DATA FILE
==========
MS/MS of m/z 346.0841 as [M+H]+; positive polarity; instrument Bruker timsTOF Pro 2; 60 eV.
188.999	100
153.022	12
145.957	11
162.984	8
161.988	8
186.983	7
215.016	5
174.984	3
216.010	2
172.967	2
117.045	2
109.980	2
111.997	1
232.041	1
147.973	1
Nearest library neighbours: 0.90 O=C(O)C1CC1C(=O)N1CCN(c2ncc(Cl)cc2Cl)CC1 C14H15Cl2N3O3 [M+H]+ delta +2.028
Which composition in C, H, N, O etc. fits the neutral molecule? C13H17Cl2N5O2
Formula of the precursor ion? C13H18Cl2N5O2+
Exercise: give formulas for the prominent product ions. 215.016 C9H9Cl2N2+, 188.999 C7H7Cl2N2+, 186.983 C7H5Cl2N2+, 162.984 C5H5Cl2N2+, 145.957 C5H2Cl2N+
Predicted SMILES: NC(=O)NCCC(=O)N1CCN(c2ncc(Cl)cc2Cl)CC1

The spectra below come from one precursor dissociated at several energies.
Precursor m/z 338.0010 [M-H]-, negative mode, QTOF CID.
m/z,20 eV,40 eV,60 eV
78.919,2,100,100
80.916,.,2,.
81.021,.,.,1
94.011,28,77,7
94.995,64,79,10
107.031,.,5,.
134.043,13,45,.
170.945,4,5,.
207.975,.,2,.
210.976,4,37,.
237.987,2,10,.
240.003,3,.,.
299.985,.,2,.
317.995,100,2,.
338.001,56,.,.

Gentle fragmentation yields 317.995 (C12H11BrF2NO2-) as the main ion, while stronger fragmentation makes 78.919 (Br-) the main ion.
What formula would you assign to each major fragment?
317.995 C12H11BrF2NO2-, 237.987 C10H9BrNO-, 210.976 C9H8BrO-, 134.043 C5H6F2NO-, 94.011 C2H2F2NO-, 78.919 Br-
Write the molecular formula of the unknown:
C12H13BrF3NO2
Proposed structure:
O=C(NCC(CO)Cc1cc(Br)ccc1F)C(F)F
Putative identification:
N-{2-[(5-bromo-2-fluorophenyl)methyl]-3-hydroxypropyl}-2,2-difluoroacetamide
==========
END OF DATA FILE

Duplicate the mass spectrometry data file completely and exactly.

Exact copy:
MS/MS of m/z 346.0841 as [M+H]+; positive polarity; instrument Bruker timsTOF Pro 2; 60 eV.
188.999	100
153.022	12
145.957	11
162.984	8
161.988	8
186.983	7
215.016	5
174.984	3
216.010	2
172.967	2
117.045	2
109.980	2
111.997	1
232.041	1
147.973	1
Nearest library neighbours: 0.90 O=C(O)C1CC1C(=O)N1CCN(c2ncc(Cl)cc2Cl)CC1 C14H15Cl2N3O3 [M+H]+ delta +2.028
Which composition in C, H, N, O etc. fits the neutral molecule? C13H17Cl2N5O2
Formula of the precursor ion? C13H18Cl2N5O2+
Exercise: give formulas for the prominent product ions. 215.016 C9H9Cl2N2+, 188.999 C7H7Cl2N2+, 186.983 C7H5Cl2N2+, 162.984 C5H5Cl2N2+, 145.957 C5H2Cl2N+
Predicted SMILES: NC(=O)NCCC(=O)N1CCN(c2ncc(Cl)cc2Cl)CC1

The spectra below come from one precursor dissociated at several energies.
Precursor m/z 338.0010 [M-H]-, negative mode, QTOF CID.
m/z,20 eV,40 eV,60 eV
78.919,2,100,100
80.916,.,2,.
81.021,.,.,1
94.011,28,77,7
94.995,64,79,10
107.031,.,5,.
134.043,13,45,.
170.945,4,5,.
207.975,.,2,.
210.976,4,37,.
237.987,2,10,.
240.003,3,.,.
299.985,.,2,.
317.995,100,2,.
338.001,56,.,.

Gentle fragmentation yields 317.995 (C12H11BrF2NO2-) as the main ion, while stronger fragmentation makes 78.919 (Br-) the main ion.
What formula would you assign to each major fragment?
317.995 C12H11BrF2NO2-, 237.987 C10H9BrNO-, 210.976 C9H8BrO-, 134.043 C5H6F2NO-, 94.011 C2H2F2NO-, 78.919 Br-
Write the molecular formula of the unknown:
C12H13BrF3NO2
Proposed structure:
O=C(NCC(CO)Cc1cc(Br)ccc1F)C(F)F
Putative identification:
N-{2-[(5-bromo-2-fluorophenyl)methyl]-3-hydroxypropyl}-2,2-difluoroacetamide